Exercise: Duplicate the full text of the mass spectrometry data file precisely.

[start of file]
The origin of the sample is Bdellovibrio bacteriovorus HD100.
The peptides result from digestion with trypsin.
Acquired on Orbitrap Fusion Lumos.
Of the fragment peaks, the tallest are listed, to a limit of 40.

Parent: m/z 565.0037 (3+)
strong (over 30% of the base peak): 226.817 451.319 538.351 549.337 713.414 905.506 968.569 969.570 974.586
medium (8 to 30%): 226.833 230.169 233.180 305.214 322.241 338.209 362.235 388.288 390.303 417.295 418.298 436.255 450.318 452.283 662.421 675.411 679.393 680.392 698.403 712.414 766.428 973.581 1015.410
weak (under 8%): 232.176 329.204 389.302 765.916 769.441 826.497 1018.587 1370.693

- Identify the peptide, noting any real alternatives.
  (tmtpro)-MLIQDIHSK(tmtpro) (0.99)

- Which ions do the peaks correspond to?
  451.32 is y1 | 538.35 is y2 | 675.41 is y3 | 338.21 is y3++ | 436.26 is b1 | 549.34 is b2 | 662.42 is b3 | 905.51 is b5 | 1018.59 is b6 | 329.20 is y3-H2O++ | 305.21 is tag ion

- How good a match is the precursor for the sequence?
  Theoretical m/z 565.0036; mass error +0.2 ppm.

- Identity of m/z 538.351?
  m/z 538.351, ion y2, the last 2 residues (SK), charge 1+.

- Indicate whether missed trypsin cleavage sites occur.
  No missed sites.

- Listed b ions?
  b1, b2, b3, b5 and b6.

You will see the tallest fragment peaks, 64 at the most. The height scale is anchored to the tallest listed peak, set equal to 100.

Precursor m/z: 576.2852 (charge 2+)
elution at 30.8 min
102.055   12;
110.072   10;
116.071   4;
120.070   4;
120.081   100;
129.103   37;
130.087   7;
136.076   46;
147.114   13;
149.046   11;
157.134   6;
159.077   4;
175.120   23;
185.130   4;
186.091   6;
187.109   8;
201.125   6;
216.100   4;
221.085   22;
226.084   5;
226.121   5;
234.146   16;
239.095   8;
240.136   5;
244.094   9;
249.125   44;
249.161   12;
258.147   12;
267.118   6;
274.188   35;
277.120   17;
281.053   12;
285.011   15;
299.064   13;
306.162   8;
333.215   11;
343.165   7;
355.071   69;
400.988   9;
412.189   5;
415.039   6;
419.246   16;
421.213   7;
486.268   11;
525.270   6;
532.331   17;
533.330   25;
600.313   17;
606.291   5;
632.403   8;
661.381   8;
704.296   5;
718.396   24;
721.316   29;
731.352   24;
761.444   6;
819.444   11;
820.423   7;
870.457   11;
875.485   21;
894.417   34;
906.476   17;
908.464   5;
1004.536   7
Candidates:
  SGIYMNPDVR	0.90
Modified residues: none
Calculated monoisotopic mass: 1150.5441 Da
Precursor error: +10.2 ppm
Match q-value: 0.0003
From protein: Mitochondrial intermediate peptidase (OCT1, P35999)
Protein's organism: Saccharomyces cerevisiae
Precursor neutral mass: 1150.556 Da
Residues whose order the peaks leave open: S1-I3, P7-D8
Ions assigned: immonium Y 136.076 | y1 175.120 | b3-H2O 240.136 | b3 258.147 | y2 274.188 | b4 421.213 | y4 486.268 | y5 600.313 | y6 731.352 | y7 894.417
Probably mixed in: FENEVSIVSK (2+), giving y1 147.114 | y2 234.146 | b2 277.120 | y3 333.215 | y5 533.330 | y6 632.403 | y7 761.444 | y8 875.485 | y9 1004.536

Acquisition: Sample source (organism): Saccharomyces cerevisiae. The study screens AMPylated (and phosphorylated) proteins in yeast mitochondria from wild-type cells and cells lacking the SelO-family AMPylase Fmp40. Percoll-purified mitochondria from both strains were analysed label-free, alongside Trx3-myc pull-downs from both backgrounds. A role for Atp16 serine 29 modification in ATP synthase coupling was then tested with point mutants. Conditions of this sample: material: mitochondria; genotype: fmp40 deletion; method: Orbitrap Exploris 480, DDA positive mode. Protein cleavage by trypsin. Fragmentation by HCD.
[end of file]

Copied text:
The origin of the sample is Bdellovibrio bacteriovorus HD100.
The peptides result from digestion with trypsin.
Acquired on Orbitrap Fusion Lumos.
Of the fragment peaks, the tallest are listed, to a limit of 40.

Parent: m/z 565.0037 (3+)
strong (over 30% of the base peak): 226.817 451.319 538.351 549.337 713.414 905.506 968.569 969.570 974.586
medium (8 to 30%): 226.833 230.169 233.180 305.214 322.241 338.209 362.235 388.288 390.303 417.295 418.298 436.255 450.318 452.283 662.421 675.411 679.393 680.392 698.403 712.414 766.428 973.581 1015.410
weak (under 8%): 232.176 329.204 389.302 765.916 769.441 826.497 1018.587 1370.693

- Identify the peptide, noting any real alternatives.
  (tmtpro)-MLIQDIHSK(tmtpro) (0.99)

- Which ions do the peaks correspond to?
  451.32 is y1 | 538.35 is y2 | 675.41 is y3 | 338.21 is y3++ | 436.26 is b1 | 549.34 is b2 | 662.42 is b3 | 905.51 is b5 | 1018.59 is b6 | 329.20 is y3-H2O++ | 305.21 is tag ion

- How good a match is the precursor for the sequence?
  Theoretical m/z 565.0036; mass error +0.2 ppm.

- Identity of m/z 538.351?
  m/z 538.351, ion y2, the last 2 residues (SK), charge 1+.

- Indicate whether missed trypsin cleavage sites occur.
  No missed sites.

- Listed b ions?
  b1, b2, b3, b5 and b6.

You will see the tallest fragment peaks, 64 at the most. The height scale is anchored to the tallest listed peak, set equal to 100.

Precursor m/z: 576.2852 (charge 2+)
elution at 30.8 min
102.055   12;
110.072   10;
116.071   4;
120.070   4;
120.081   100;
129.103   37;
130.087   7;
136.076   46;
147.114   13;
149.046   11;
157.134   6;
159.077   4;
175.120   23;
185.130   4;
186.091   6;
187.109   8;
201.125   6;
216.100   4;
221.085   22;
226.084   5;
226.121   5;
234.146   16;
239.095   8;
240.136   5;
244.094   9;
249.125   44;
249.161   12;
258.147   12;
267.118   6;
274.188   35;
277.120   17;
281.053   12;
285.011   15;
299.064   13;
306.162   8;
333.215   11;
343.165   7;
355.071   69;
400.988   9;
412.189   5;
415.039   6;
419.246   16;
421.213   7;
486.268   11;
525.270   6;
532.331   17;
533.330   25;
600.313   17;
606.291   5;
632.403   8;
661.381   8;
704.296   5;
718.396   24;
721.316   29;
731.352   24;
761.444   6;
819.444   11;
820.423   7;
870.457   11;
875.485   21;
894.417   34;
906.476   17;
908.464   5;
1004.536   7
Candidates:
  SGIYMNPDVR	0.90
Modified residues: none
Calculated monoisotopic mass: 1150.5441 Da
Precursor error: +10.2 ppm
Match q-value: 0.0003
From protein: Mitochondrial intermediate peptidase (OCT1, P35999)
Protein's organism: Saccharomyces cerevisiae
Precursor neutral mass: 1150.556 Da
Residues whose order the peaks leave open: S1-I3, P7-D8
Ions assigned: immonium Y 136.076 | y1 175.120 | b3-H2O 240.136 | b3 258.147 | y2 274.188 | b4 421.213 | y4 486.268 | y5 600.313 | y6 731.352 | y7 894.417
Probably mixed in: FENEVSIVSK (2+), giving y1 147.114 | y2 234.146 | b2 277.120 | y3 333.215 | y5 533.330 | y6 632.403 | y7 761.444 | y8 875.485 | y9 1004.536

Acquisition: Sample source (organism): Saccharomyces cerevisiae. The study screens AMPylated (and phosphorylated) proteins in yeast mitochondria from wild-type cells and cells lacking the SelO-family AMPylase Fmp40. Percoll-purified mitochondria from both strains were analysed label-free, alongside Trx3-myc pull-downs from both backgrounds. A role for Atp16 serine 29 modification in ATP synthase coupling was then tested with point mutants. Conditions of this sample: material: mitochondria; genotype: fmp40 deletion; method: Orbitrap Exploris 480, DDA positive mode. Protein cleavage by trypsin. Fragmentation by HCD.